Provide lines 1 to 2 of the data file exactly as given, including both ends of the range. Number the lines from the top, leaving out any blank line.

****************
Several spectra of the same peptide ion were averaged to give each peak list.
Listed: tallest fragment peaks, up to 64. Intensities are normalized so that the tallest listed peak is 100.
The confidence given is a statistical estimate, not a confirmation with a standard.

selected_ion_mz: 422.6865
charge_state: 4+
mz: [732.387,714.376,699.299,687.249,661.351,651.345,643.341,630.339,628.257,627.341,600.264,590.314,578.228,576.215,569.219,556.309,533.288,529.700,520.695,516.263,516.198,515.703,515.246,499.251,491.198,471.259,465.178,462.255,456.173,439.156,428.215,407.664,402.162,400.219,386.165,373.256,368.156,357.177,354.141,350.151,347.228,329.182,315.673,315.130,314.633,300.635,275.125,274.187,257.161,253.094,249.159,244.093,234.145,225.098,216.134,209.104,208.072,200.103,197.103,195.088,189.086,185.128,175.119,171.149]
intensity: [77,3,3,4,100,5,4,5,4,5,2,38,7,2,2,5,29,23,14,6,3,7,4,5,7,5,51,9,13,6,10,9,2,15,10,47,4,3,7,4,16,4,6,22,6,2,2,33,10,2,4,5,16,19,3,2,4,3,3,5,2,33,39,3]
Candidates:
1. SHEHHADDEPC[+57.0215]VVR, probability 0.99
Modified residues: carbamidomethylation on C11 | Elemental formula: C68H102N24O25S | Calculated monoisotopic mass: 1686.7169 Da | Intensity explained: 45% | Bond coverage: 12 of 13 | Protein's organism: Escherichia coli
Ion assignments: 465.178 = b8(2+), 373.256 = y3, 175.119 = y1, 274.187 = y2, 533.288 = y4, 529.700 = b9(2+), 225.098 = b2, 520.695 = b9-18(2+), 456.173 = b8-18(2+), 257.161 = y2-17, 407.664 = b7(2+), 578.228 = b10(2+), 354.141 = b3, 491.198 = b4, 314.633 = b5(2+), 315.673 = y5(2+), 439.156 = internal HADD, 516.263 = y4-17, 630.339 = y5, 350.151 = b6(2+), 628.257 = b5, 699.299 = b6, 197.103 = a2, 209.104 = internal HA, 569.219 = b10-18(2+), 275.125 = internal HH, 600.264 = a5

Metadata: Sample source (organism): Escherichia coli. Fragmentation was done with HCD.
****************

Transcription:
Several spectra of the same peptide ion were averaged to give each peak list.
Listed: tallest fragment peaks, up to 64. Intensities are normalized so that the tallest listed peak is 100.